it's power.
Your tendency to disregard corrections and explanations tends to act
against any "power" of Usenet, as it wastes considerable time in
requiring your being re-corrected in order that the victims of your
deranged ramblings do not suffer from taking you seriously.
It will leak.
It's a classic example of the leak scenario.
In fact, one of the very _simplest_ examples of the leak scenario.

Yep, my mistake. I missed that the named function arguments will
participate in closure as well.
How many times has variable instantiation been explained to you now? I
have done so at least twice and I know others have as well.
Funny anough it is mentioned in the
very MSDN article I have linked:
<http://msdn.microsoft. com/library/default.asp?url =/library/en-us/IETechCol/dnwebgen/ie_leak_pattern s.asp>
but somehow I overlooked it.
Even if you had read it you probably would not have understood.
As a weak excuse (because any of my excuses is weak, is it? :-) I can
say that in-house we are using only only i) 100% guaranteed
non-closures over function augmentation or ii) 100% guaranteed closures
(when needed) so skipping on any even a bit doubtful cases.
<snip>

Nonsense. In order to control when to use closures and when not to it
is necessary to understand how and when they are created. You have
repeatedly demonstrated, here and in previous code you have posted to
the group, that you have little comprehension of what is going on in
executing javascript, and certainly don't understand closures.

However, as you could not be employed in any organisation that also
employed real programmers (as your incompetence would then be pointed
out to however was in charge) talking of "in-house" doesn't mean much,
and certainly is not something that will be taken as guidance by the
rational.
But as this question touched anyway, I'm wandering now about the
situation w/o named arguments:
There is no need to wonder, understand javascript and you will know.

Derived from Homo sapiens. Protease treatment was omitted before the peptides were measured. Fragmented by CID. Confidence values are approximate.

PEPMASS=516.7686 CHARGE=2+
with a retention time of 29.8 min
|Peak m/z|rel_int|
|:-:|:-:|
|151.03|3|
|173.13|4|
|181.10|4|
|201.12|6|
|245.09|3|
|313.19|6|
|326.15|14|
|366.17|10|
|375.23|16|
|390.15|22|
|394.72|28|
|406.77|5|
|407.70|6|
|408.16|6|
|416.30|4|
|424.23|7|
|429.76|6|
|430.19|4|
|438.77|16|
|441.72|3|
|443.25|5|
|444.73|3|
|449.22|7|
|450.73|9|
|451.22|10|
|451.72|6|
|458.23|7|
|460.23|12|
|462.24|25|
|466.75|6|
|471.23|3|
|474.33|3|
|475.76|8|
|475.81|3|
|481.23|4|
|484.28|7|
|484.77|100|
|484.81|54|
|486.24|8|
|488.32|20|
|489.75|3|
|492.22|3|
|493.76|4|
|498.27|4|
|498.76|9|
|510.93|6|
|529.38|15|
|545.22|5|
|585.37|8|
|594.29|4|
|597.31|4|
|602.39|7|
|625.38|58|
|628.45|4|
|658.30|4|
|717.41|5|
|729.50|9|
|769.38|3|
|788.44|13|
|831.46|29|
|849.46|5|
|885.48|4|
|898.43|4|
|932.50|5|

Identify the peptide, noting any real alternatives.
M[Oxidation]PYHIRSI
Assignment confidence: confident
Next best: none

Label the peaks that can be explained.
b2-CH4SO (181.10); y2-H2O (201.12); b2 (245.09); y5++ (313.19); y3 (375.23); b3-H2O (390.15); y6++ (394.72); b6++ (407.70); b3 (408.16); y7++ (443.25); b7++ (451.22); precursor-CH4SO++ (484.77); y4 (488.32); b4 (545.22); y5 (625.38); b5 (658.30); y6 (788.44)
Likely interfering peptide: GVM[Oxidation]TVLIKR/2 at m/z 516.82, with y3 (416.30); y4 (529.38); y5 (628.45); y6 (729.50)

<snip>
function SetEventHandler () {
if (typeof arguments[0] == 'object') {
arguments[0].onclick = function() {
window.alert(th is.tagName);
};
}
}
<snip>
Does it mean that P sent as anonymous argument is still retained
somewhere in Activation/whatchamacall so forming a circular
reference?
Yes of course it is; - arguments - is a property of the
Activation/Variable object and the object referred to by - arguments -
has a - 0 - property that is a reference to the DOM Element.
>"Better to keep your mouth closed and be thought a fool than to open
it and remove all doubt"

Yawn.

I "open my mouth" not to be the smartest one on the block but to say
what I think on the question.
But what you think is not informed by any understanding of the subject.
Indeed it is mostly a deranged fantasy with little connection to the
real world.
Sometimes (very often as you state) it allows to *others* to show up as
the smartest one around: so I see no reason to complain :-)
There is no need for a "smartest one around" competition in correcting
you, you know so little about javascript that even relative novices
understand more than you. You do appear to be yourself competing in a
'most incapable of learning' competition, as it takes a considerable
effort on the part of many individuals to get you to take any tiny step
towards a better understanding of javascript.
Sometimes it allows to break age old myths like "prototypes are used
for defaulting instance variables" (anonymous quote).
<snip>

Why anonymous? That is a true statement. That you think of it as a
"myth" is a product of your failure to comprehend javascript, that you
think you may have broken that "myth" is a product of your
self-delusion. You will learn more, and more quickly, if you do not
take the position that you are right and everyone else is wrong. The
result of that attitude has already made you look ridiculous.

You open your mouth and again leave everyone in no doubt that you are a
fool.

Richard.

Dec 8 '06 #10